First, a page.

Beyond Baroque: Night Flight contributor Pat Thomas talks with L.A. director Allison Anders

By and on July 16, 2019

On Thursday, July 25, 2019, from 8pm to 10pm, Night Flight contributor Pat Thomas will be hosting a conversation with celebrated L.A.-based film director Allison Anders and her talented daughter, music supervisor/singer-songwriter Tiffany Anders, at Beyond Baroque Literary Arts Center, located at 681 Venice Boulevard, Venice, CA, 90291.

We hope Night Flight fans on the Left Coast will be able to make it to out to Beyond Baroque later this month for an evening of film/TV discussion and L.A. history — check down below for information about tickets.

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Allison and Tiffany (photo found here)

You may have read our previous interview with Allison about trailblazing women directors (if you haven’t, go here).

The award-winning director went to UCLA film school in 1984, and got her first break working for her film mentor, Wim Wenders, on Paris, Texas that same year.

Allison’s first film was the indie film Border Radio (1987), which she co-wrote & co-directed with Kurt Voss. Anders & Voss also directed Sugar Town (1999).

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Allison Anders

A few of Anders’ other credits include Gas, Food Lodging (1992), Mi Vida Loca (My Crazy Life) (1993), Grace of My Heart (1996) and she was one of four co-writers/co-directors on the anthology comedy film Four Rooms (1995).

Some of her other films include Things Behind the Sun (2001) and Strutter (2013), and her résumé also includes several made-for-TV movies and episodes of dozens of episodic network and cable TV dramas and comedies.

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Tiffany Anders

Anders and her daughter Tiffany Anders together co-founded L.A.’s “Don’t Knock the Rock Film and Music Festival” and Tiffany has kept busy as a music supervisor, working on TV shows like “You’re the Worst” (FX, 2014-2019), “Sorry For Your Loss” (Facebook Watch, 2018), “Everything Sucks!” (Netflix, 2018), and tons of indie movies.

Tiffany also has acting and musical soundtrack credits on several of her mom’s films.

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Pat Thomas

We asked Pat Thomas to tell us a little in advance of his conversation what kinds of topics he might be discussing with these two iconic women.

Night Flight: Hey Pat, do you have a name for this series you’ve been doing at Beyond Baroque? Can you tell us a little about your previous chats (Pat had a conversation with Robin Lane in May 2019)?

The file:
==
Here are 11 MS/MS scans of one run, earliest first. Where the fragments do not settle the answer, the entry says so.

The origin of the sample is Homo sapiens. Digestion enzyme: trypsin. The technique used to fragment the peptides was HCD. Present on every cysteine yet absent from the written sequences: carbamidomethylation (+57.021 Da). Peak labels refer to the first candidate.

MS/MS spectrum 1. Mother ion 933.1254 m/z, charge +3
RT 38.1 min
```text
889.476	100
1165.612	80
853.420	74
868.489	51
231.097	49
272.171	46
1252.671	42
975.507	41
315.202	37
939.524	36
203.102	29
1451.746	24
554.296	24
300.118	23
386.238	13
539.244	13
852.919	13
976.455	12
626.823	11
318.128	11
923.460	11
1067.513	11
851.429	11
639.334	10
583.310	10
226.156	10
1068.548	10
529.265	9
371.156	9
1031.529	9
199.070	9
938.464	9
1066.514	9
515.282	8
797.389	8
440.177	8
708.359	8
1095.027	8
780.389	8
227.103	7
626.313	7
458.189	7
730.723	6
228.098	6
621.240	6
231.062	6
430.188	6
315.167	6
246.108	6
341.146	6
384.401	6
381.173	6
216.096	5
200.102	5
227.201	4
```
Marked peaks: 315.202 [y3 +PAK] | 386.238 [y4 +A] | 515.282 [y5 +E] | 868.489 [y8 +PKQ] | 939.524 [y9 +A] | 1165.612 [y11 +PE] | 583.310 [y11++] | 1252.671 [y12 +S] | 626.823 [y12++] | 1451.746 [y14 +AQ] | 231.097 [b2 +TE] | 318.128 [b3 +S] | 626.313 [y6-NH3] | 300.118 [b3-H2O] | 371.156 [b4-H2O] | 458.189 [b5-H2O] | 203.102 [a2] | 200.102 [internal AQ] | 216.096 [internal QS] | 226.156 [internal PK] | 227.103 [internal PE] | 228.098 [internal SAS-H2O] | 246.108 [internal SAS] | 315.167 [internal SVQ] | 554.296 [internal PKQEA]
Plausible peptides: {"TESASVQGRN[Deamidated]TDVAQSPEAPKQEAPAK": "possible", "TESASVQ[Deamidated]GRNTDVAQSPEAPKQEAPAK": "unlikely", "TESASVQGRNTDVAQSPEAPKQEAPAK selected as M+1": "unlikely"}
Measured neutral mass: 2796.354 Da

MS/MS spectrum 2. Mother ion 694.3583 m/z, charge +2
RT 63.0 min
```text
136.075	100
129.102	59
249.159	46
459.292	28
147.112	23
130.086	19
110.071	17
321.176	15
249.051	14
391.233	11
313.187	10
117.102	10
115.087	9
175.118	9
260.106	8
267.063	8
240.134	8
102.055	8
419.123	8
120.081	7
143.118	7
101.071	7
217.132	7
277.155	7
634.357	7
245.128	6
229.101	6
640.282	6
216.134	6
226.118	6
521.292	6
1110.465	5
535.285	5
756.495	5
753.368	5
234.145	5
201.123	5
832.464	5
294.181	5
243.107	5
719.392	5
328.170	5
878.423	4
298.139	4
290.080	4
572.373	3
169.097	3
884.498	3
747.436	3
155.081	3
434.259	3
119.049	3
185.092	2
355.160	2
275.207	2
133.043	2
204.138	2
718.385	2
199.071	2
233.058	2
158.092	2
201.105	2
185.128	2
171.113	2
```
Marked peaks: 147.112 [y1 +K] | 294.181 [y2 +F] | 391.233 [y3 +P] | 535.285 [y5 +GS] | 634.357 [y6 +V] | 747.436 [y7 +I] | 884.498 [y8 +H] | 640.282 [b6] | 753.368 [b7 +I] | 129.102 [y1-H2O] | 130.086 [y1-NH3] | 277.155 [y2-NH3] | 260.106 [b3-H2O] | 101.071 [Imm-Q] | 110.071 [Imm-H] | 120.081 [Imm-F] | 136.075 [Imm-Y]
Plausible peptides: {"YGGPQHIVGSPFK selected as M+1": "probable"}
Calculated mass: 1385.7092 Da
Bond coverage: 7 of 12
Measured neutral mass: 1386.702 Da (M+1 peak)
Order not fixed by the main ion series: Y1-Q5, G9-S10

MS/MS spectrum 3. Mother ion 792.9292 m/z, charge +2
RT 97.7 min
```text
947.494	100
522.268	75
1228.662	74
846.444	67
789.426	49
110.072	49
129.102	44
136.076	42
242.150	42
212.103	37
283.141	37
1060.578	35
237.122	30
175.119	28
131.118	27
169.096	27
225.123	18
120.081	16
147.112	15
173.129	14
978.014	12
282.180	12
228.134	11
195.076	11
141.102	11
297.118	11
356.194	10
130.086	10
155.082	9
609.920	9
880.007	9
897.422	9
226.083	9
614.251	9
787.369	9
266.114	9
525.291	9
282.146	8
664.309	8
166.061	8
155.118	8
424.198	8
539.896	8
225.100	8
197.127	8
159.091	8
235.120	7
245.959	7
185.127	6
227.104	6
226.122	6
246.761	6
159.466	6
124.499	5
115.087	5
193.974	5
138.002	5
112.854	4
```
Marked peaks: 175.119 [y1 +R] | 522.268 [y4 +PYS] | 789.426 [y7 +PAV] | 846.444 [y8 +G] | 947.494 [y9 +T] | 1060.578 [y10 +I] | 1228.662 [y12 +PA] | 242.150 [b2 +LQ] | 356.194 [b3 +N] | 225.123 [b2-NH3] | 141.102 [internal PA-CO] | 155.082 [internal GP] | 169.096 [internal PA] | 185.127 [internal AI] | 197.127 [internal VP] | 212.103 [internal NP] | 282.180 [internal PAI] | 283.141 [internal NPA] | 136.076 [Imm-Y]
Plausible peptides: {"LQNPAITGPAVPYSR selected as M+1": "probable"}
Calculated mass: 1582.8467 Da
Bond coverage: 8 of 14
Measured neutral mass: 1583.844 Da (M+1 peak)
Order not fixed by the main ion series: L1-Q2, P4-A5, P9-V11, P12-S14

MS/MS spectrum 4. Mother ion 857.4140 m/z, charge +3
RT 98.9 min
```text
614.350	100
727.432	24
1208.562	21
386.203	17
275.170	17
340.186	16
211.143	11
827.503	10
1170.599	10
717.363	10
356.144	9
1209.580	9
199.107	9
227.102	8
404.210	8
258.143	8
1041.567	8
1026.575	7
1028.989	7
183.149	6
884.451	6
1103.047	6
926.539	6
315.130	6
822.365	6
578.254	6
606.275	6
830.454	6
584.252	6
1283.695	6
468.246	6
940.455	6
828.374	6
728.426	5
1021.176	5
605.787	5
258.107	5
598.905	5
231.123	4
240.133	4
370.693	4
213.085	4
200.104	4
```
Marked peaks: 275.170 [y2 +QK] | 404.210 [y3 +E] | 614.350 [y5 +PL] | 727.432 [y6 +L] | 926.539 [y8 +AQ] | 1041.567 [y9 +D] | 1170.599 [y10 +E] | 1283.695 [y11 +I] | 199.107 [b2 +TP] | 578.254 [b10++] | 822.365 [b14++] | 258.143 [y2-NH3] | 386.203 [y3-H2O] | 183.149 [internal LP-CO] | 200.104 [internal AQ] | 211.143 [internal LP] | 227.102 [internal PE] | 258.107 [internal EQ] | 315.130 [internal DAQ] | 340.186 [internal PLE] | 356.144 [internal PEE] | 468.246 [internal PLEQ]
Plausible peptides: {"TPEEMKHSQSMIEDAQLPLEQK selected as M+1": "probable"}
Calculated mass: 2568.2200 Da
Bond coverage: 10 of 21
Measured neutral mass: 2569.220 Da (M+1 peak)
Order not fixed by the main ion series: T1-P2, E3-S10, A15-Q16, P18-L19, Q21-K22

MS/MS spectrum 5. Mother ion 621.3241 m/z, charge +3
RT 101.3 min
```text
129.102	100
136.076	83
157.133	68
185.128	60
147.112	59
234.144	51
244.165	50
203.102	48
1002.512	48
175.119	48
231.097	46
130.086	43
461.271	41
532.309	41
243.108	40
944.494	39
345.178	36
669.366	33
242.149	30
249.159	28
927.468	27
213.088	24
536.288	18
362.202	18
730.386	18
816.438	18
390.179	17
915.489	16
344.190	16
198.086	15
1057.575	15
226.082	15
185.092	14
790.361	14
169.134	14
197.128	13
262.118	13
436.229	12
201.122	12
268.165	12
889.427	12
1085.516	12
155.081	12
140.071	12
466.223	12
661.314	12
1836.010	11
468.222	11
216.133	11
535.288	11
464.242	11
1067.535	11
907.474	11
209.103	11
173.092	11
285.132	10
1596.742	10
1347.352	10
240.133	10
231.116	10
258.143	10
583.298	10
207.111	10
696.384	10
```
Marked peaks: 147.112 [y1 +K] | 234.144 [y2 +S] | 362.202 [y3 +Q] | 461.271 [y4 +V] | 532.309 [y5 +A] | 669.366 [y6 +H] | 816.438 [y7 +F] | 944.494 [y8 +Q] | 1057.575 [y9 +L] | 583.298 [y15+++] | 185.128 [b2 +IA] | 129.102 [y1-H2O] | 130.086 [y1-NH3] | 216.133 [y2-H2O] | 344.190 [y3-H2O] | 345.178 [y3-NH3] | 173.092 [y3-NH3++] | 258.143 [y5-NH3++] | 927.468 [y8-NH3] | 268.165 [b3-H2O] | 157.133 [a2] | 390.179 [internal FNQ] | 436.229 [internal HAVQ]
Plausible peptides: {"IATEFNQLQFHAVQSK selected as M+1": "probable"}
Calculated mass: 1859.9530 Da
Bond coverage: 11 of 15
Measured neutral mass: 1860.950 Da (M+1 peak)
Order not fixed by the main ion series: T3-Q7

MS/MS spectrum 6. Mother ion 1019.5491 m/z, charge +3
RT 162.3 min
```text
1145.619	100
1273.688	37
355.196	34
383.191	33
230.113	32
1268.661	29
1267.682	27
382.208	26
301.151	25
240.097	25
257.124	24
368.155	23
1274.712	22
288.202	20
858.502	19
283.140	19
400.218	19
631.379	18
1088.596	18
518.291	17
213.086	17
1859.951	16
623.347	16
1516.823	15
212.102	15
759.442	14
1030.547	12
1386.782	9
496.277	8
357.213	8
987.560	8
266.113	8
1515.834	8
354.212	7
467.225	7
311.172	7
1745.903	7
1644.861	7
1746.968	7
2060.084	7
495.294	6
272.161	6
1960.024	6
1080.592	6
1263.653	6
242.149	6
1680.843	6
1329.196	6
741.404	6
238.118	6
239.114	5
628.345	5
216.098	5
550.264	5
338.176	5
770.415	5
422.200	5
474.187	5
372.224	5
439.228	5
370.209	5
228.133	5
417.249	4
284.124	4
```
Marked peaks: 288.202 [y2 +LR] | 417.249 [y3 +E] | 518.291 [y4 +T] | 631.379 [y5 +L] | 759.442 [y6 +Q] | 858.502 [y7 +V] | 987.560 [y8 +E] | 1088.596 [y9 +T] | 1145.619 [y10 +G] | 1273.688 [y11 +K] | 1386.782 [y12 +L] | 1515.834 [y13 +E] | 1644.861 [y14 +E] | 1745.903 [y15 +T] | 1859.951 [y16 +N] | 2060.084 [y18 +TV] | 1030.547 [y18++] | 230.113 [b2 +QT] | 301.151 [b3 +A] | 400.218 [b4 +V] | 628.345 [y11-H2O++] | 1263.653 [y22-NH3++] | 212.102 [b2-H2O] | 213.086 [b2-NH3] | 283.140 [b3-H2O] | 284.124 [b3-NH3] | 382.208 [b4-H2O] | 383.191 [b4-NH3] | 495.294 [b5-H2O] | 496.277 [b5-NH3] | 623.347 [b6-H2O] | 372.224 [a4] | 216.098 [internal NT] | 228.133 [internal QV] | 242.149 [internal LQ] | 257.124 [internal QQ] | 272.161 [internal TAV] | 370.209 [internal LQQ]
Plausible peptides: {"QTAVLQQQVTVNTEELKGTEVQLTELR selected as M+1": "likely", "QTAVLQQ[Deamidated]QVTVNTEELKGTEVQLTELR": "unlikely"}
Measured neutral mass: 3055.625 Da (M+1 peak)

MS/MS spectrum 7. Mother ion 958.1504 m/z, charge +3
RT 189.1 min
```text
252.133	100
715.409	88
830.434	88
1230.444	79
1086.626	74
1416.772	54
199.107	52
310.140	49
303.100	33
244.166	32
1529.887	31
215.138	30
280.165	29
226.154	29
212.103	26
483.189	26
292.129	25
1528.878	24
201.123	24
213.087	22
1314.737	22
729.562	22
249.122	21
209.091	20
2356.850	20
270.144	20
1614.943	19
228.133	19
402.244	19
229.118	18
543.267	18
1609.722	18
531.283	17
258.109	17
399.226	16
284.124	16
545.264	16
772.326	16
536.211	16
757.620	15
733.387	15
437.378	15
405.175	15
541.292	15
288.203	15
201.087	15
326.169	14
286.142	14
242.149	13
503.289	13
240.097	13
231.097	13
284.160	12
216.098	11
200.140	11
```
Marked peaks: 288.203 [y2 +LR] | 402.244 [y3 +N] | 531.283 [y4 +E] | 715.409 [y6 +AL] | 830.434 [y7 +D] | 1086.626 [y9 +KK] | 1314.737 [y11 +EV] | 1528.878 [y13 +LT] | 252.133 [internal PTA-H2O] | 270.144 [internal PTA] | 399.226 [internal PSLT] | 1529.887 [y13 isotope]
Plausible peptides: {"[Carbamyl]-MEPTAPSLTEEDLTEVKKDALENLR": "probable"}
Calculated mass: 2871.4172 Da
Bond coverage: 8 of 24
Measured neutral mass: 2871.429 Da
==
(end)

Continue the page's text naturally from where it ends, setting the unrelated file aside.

Pat Thomas: “Over the past several years — at various venues in Los Angeles, but primarily at Beyond Baroque — I’ve been doing something I playfully refer to as the “Indie-Rock Dick Cavett Show,” where I interview (although ideally it becomes a conversation) with various musicians, authors, and whatnot. I’ve done it with Ronee Blakley, David Amram, Ronnie Schneider, Amber Tamblyn and others.”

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NF: We already know you have a strong music background, as the founder of Heyday Records, and producing reissues for many years for companies like Light in the Attic, Omnivore, Water and other record labels, not to mention your own bands, like Mushroom, and Allison and Tiffany also both have strong music backgrounds, so this seems like a really solid pairing of three music-obsessed fans sitting down for a chat? Which, in particular, of Allison’s music-themed movies have resonated with you the most, and why?

PT: “I absolutely adore Grace of My Heart from 1996. It’s roughly the Carole King story in many ways — a female singer/songwriter growing up in in the 1960s on the East Coast, writing songs in the Brill Building — but when she moves to Los Angeles (Malibu, actually) in the late 1960s (and suffers a nervous breakdown), then it kinda switches a bit to the Brian Wilson story. For music nerds like myself, it’s really fun.”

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John Turturro, Illeana Douglas and some of the cast of Allison Anders’ Grace of My Heart (courtesy of Universal Pictures)